Italy’s bad loans soar to all-time high

For the last twelve years, Italian banks have been suffering from an all-time high of bad loans as the country faces its longest recession.

Hurt by a weak economic cycle and the worsening financial condition, major banks’ credit quality is continuing to worsen, economic experts said.

According to a report from Italian Banking Association, the gross non-performing loans as a proportion of total lending increased to 6.4 percent in January from 5.4 percent last year. This is considered to be the highest recorded gross non-performing loans since September 2000.

Last week, Unicredit and Intesa San Paolo, the country’s biggest banks, struggled to boost their profit because of a bureaucratic impasse that threatens to increase borrowing costs and drive up more bad loans.

Measures Put Up To Prevent Financial Slump

Despite the austerity measures placed, companies and families are having a difficult time in repaying their debts and in finding new credit lines because of the rising unemployment.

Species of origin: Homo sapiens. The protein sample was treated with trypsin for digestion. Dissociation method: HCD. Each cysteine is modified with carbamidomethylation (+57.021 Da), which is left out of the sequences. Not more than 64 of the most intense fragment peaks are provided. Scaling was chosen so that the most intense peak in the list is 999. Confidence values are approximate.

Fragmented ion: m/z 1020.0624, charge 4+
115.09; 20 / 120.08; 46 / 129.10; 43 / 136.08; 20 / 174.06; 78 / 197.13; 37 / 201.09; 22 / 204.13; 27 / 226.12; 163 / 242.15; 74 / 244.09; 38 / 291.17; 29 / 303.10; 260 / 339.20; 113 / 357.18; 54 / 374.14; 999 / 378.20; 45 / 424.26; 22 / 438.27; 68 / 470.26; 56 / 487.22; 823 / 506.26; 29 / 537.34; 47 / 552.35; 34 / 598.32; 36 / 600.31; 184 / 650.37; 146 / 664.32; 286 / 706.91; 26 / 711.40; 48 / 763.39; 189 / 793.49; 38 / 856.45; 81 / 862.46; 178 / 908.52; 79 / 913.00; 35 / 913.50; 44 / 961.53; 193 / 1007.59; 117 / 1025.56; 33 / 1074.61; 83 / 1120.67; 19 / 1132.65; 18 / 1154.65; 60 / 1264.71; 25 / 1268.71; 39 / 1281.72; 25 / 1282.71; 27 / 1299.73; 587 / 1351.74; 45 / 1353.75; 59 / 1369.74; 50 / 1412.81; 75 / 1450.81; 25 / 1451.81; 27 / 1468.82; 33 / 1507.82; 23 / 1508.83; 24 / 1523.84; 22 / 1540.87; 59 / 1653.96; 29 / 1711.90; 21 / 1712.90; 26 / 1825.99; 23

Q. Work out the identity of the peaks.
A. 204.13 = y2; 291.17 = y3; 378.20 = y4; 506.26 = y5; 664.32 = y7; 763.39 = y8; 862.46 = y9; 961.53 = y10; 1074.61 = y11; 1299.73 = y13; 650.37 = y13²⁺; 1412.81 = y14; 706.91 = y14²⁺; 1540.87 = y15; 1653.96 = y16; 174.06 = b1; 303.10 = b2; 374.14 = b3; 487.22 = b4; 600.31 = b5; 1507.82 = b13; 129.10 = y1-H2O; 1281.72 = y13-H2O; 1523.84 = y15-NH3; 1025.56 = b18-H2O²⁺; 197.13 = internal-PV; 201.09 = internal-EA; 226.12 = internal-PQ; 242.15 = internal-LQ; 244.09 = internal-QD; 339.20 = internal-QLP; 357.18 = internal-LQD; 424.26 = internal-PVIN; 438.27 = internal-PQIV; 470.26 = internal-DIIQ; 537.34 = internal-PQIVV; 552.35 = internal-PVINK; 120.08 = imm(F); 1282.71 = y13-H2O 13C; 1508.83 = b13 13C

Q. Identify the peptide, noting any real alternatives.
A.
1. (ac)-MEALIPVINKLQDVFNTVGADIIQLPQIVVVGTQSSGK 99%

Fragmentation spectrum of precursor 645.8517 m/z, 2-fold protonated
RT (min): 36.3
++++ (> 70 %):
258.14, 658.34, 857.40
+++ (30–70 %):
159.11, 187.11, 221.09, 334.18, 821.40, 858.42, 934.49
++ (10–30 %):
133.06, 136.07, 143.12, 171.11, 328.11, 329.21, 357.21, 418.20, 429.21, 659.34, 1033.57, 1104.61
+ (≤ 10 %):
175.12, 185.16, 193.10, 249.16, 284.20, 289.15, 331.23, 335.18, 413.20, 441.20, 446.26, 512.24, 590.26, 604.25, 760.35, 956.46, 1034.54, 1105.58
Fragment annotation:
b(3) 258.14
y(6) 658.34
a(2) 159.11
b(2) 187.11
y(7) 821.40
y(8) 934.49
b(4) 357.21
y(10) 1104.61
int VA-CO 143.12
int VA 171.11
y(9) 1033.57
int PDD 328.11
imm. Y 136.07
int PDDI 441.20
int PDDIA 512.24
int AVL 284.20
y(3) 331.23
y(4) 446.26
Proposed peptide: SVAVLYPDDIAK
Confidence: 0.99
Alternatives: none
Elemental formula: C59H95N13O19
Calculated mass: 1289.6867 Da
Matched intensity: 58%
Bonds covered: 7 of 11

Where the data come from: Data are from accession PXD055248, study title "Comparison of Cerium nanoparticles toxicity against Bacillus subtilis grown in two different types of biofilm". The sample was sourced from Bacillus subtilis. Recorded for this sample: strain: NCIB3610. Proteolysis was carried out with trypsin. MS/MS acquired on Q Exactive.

Analysts believe that the Italian economy would shrink to 1.1 percent this year after it contracted 2.2 percent in 2012.

In January, non-performing loans raised an annual 18 percent to 126.1 billion euros. However, analysts say they expect bad loans to increase until the Italian economy starts recovering. The central bank is urging banks to take more loan provisions. The Bank of Italy has reviewed the top 25 banks to increase the non-performing loan coverage.

Electoral Stand Off

The political stalemate in Italy may cripple the economic growth of the nation after tough regulations will be upheld. The Bank of Italy already forced banks to set aside more money against doubtful loans.

Because of this, analysts believe the Italian banks’ profitability and capital generation will continue to deteriorate and the nation’s political uncertainty adds pressure to it.

The events in Italy have affected the borrowing costs in the country and other surrounding nations. Relative yields on bonds sold by financial companies from Greece, Italy, and Ireland jumped 11 percent since Feb. 25 to an average 357 basis points on March 4.

The difference between their funding costs and those of financial firms in the region’s so-called core nations, including France and Germany, is holding near the widest since Dec. 28.

Analysts say that the Italian economy’s financial decline began in 2012, after an increase of the country’s sovereign debt by 58 percent to 331 billion euros. The nation has 2 trillion euros of debt and has more share than any developed country.